NSA, CISA and ODNI release new software supply chain guidelines for developers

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An interagency, public-private working group “strongly encouraged” software developers to begin implementing a suite of best practices aimed at further securing the software development lifecycle.

The National Security Agency has released the first set of new guidance for developers in a series of directives aiming to bolster software supply chain security in collaboration with the Cybersecurity and Infrastructure Security Agency and the Office of the Director of National Intelligence.

An interagency, public-private software supply chain working group published the guidance on Thursday in response to a White House executive order last year which mandated new security standards and updated requirements for the federal government's software supply chain. The first part of the series focuses on software developers, whereas the forthcoming two directives will separately address software suppliers and their customers, according to an NSA press release accompanying the guidelines.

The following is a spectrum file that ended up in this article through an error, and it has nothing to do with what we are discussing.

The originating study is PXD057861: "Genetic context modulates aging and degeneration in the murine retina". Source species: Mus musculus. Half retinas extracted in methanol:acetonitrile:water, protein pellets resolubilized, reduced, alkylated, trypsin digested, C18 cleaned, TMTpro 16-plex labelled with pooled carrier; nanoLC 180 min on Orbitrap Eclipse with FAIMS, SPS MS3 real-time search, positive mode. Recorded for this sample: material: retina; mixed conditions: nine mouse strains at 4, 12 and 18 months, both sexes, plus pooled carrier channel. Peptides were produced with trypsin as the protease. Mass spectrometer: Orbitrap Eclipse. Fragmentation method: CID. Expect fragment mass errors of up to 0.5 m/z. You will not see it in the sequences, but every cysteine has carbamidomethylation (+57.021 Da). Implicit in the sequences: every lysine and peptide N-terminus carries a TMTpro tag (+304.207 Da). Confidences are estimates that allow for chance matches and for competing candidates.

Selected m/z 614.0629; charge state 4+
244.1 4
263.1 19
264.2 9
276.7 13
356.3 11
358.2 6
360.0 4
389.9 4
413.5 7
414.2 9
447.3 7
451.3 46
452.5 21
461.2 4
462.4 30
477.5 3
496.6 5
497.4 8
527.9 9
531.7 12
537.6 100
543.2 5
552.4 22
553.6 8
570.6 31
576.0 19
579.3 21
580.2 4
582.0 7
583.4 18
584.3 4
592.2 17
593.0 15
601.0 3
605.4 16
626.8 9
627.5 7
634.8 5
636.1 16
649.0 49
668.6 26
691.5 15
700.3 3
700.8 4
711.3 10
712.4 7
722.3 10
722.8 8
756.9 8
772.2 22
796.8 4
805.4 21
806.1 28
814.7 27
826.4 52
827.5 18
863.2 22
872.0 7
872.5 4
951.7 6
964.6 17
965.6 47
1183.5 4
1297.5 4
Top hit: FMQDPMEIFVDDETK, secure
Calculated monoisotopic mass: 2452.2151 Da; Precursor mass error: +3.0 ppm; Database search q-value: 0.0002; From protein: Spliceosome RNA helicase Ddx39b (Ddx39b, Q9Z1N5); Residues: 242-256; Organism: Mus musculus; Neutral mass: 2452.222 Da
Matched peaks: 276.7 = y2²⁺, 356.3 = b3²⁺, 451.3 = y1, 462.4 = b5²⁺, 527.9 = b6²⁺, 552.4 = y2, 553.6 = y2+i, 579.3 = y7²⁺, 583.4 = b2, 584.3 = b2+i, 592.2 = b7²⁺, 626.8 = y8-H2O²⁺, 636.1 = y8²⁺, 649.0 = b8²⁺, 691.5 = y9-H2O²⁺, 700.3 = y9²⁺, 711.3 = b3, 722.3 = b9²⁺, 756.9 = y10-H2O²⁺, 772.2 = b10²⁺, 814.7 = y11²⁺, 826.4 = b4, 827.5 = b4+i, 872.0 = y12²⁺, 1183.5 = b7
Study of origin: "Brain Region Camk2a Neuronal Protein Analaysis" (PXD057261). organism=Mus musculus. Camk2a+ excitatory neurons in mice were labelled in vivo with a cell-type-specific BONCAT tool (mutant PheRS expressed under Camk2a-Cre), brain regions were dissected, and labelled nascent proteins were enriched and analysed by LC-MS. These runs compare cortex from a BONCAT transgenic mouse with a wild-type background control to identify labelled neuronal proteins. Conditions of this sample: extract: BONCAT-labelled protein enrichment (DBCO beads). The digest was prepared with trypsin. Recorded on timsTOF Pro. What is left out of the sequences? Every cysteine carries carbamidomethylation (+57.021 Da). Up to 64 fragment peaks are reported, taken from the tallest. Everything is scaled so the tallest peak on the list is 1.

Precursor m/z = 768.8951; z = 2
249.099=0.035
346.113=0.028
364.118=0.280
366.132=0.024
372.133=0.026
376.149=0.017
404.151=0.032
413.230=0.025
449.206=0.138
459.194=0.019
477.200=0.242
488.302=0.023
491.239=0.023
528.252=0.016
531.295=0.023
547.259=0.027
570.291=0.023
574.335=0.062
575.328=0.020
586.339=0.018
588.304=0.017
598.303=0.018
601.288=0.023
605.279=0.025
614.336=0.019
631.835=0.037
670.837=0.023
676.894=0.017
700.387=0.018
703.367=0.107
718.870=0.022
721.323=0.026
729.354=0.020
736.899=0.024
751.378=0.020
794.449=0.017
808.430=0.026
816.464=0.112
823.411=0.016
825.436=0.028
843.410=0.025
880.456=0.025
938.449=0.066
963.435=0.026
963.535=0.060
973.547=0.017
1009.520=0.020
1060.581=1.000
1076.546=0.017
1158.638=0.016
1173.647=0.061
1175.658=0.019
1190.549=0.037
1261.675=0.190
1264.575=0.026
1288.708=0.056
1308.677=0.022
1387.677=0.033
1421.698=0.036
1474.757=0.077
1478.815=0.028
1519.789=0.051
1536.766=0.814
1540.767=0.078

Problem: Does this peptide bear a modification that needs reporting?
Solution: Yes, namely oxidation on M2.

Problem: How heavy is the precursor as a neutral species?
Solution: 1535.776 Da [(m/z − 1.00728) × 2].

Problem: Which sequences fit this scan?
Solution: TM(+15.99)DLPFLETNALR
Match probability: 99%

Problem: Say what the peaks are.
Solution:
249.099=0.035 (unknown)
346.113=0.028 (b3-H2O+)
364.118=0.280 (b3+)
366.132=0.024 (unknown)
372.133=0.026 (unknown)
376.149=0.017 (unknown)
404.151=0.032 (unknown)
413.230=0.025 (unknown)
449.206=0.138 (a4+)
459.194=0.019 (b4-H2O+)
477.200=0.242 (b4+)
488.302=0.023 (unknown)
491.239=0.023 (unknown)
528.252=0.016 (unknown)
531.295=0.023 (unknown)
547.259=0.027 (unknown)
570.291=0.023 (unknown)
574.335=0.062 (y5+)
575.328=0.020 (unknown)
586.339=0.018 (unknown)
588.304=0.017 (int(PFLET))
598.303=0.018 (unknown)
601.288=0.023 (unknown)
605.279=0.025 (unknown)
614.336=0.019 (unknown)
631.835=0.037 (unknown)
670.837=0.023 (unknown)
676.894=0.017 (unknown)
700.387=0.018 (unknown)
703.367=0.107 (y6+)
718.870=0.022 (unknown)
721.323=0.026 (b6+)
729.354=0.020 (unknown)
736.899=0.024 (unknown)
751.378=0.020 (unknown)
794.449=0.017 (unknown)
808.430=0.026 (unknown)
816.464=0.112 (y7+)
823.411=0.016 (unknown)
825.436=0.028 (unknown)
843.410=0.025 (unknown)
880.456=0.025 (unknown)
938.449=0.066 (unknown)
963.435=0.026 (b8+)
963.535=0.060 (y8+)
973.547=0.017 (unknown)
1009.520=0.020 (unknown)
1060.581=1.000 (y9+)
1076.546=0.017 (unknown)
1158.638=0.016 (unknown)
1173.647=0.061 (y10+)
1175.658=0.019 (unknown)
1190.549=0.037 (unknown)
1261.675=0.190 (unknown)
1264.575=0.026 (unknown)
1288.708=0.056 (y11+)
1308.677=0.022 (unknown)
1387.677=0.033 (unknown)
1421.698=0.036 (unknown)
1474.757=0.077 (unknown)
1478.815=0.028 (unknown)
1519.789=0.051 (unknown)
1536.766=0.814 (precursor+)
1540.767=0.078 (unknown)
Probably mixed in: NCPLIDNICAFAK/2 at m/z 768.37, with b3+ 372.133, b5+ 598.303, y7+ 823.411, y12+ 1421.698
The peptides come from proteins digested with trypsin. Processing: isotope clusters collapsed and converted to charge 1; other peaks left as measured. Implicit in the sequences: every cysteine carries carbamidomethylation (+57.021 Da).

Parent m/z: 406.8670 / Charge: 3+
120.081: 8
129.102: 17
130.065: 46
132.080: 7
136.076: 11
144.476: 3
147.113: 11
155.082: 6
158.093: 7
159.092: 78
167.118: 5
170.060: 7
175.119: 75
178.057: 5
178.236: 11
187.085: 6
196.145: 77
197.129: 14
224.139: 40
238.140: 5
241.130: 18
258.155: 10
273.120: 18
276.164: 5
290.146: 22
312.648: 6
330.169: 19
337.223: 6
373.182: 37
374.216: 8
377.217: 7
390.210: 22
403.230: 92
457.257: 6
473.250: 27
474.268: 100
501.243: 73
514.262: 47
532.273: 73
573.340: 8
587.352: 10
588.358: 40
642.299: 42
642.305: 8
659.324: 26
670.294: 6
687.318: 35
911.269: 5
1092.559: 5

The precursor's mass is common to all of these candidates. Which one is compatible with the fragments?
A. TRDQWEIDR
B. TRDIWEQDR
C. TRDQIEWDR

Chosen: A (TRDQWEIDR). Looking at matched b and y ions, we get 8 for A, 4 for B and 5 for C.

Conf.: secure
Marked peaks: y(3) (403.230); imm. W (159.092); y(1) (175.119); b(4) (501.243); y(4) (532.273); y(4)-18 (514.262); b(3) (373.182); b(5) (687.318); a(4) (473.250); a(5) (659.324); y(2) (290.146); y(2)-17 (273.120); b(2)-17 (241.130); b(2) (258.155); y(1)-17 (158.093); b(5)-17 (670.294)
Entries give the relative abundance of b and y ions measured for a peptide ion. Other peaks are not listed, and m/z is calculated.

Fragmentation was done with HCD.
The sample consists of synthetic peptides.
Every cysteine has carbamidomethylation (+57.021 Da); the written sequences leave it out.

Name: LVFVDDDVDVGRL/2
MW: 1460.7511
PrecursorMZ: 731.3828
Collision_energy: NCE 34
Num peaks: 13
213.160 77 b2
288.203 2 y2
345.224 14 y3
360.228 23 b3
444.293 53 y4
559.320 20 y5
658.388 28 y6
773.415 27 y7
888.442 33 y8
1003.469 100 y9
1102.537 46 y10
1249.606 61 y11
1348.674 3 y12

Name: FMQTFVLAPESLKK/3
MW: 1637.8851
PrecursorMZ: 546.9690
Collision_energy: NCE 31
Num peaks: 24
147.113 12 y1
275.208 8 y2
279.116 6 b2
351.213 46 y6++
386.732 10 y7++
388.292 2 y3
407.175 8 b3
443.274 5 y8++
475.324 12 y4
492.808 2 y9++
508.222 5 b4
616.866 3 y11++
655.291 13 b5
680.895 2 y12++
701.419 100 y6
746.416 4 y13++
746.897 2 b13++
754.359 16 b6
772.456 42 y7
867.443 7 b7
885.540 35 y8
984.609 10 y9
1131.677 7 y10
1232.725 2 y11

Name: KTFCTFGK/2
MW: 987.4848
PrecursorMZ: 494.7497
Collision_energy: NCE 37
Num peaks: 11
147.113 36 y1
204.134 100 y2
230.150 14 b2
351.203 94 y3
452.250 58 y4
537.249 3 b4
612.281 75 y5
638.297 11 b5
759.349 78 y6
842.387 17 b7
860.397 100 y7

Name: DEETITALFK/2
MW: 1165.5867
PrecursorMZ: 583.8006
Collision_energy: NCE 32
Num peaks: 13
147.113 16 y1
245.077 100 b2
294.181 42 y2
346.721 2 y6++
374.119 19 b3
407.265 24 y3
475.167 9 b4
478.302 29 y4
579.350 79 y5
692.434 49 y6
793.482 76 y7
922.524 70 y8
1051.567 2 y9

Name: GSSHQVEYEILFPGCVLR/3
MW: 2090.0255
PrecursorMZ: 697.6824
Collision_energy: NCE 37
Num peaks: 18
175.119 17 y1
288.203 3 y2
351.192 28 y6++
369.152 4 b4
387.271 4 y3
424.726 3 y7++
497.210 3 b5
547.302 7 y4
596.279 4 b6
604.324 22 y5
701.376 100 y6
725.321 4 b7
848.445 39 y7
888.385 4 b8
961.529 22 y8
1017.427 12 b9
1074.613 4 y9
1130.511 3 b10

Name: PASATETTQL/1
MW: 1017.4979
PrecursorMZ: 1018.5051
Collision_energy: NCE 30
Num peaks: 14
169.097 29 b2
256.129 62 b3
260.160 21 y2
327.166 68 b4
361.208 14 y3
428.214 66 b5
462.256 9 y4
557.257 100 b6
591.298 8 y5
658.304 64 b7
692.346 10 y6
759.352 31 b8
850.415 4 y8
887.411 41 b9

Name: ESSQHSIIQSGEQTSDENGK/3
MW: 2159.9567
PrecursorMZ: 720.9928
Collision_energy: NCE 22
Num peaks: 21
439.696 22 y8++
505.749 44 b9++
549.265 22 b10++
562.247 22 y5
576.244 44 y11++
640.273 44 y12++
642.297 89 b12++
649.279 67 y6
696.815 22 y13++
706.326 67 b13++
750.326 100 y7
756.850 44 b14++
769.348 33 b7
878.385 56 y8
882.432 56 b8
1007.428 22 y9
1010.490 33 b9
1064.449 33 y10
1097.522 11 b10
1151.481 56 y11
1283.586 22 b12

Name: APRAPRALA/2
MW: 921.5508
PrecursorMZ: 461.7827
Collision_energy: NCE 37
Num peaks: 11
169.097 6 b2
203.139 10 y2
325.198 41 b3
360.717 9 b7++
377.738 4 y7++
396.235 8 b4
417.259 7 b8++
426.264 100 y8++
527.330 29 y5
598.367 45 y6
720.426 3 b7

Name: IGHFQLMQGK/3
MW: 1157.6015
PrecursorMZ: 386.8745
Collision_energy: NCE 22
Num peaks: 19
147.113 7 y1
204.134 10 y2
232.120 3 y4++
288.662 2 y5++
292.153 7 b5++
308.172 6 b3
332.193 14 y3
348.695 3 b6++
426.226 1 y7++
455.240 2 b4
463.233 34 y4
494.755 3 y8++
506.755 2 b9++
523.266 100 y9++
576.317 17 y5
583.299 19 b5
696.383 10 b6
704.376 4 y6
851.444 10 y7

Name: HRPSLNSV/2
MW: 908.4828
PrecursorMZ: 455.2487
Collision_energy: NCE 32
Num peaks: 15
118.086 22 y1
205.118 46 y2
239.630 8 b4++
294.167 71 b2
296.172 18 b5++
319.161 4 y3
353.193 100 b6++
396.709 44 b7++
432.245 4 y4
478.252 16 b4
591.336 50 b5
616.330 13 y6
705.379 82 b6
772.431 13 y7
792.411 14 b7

"Security is not just for the developer," the press release read. "We all have to do our part to secure our networks."

The guidelines include best practices on open source management, verifying third-party components, delivering code, component maintenance, hardening the build environment and more. They also feature various threat scenarios and recommended mitigation techniques.

The Enduring Security Framework software supply chain working panel said it "strongly encouraged" developers to reference the document for designing software architecture from a security perspective, as well as maintaining that security and the underlying infrastructure. 

The working group said the need for a standardized set of best practices around software supply chain security became clear following the 2020 SolarWinds ransomware attack, in which suspected Russian-linked cyber criminals injected malicious code into the company's software systems, impacting government and private sector customers nationwide.

To mitigate potential vulnerabilities, the guidelines suggest organizations implement a vulnerability submission system to identify, collect and track product defects, as as a central company-wide Product Security Incident Response Team to collaborate with external researchers, increase transparency and practice responsible disclosure methods. 

NSA did not specify when it planned to publish the remaining two parts of the guidelines for suppliers and customers. The agency did not immediately respond to a request for comment.